'Dark arts' query over spy's death

 

Secret agents specialising in the "dark arts" might have tried to cover up the mysterious death of an MI6 spy found in a holdall, a coroner heard today.

Relatives believe a third party was either present when Gareth Williams died or broke into his home afterwards to destroy evidence, lawyer Anthony O'Toole said.

The family is demanding answers after Scotland Yard revealed a key line of its inquiries had been an 18-month DNA mix-up.

Mr O'Toole told a pre-inquest review that Westminster Coroner's Court must establish why there was no evidence of another person in his London apartment when he died.

He said: "The impression of the family is that the unknown third party was a member of some agency specialising in the dark arts of the secret services - or evidence has been removed post-mortem by experts in the dark arts."

Mr O'Toole said Mr Williams "could have been actively deployed" as an agent up to five months before his death.

"In our submission, to properly explore the circumstances of the death, we need to establish the deceased's work," the lawyer said.

Mr O'Toole said relatives wanted to know why the alarm was not raised when Mr Williams initially failed to turn up to work.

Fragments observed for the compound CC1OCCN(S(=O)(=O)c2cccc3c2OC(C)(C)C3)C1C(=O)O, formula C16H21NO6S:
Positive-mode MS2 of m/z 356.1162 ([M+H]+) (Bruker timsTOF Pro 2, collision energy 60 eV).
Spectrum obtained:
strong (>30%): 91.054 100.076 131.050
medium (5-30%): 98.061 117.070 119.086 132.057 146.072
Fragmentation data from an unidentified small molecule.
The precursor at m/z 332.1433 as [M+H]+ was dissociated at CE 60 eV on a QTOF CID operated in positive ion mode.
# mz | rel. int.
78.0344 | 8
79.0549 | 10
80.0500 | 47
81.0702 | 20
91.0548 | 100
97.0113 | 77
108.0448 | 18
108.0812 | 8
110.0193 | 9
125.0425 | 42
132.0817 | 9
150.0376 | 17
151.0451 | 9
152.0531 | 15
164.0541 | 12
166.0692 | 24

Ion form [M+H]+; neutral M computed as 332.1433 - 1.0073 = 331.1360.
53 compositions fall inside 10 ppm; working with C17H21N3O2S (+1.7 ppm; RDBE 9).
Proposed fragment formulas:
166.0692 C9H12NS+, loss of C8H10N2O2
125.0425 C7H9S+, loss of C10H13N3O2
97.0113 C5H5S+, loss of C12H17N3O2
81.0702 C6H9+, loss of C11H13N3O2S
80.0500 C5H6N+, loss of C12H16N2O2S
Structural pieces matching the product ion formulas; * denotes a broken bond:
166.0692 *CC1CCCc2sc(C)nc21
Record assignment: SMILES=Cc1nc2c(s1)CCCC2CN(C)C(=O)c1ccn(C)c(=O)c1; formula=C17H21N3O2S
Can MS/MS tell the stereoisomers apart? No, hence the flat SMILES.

By the time officers arrived at his flat, his body was so decomposed that evidence had been lost.

Fresh questions over the cause of his death were raised after it emerged that two areas of investigation were red herrings.

Forensic teams mistakenly flagged up a spot of DNA on Mr Williams's hand in 2010 - before realising just two weeks ago that it matched a scientist on the crime scene, the force told the review.

It also emerged that a Mediterranean couple police wanted to speak to were irrelevant to Mr Williams's death.

Coroner Fiona Wilcox expressed frustration over delays as "an ongoing problem" as she called for inquiries into the DNA "error".

Dr Wilcox said that whether Mr Williams was alive inside the bag and locked it himself "was at the very heart of this inquiry".

She also told the hearing she was keen to see a practical demonstration of how Mr Williams might have got into the bag and locked it himself.

Regarding the error by forensic teams, Ms Wilcox said: "I do not want it to overwhelm - it's a question of proportionality."

Detective Chief Inspector Jackie Sebire told the court the DNA evidence was previously regarded as a "key line of inquiry".

She said: "It came to our attention that there had been a very significant DNA finding on Gareth's hand... That was sent to LGC Laboratory."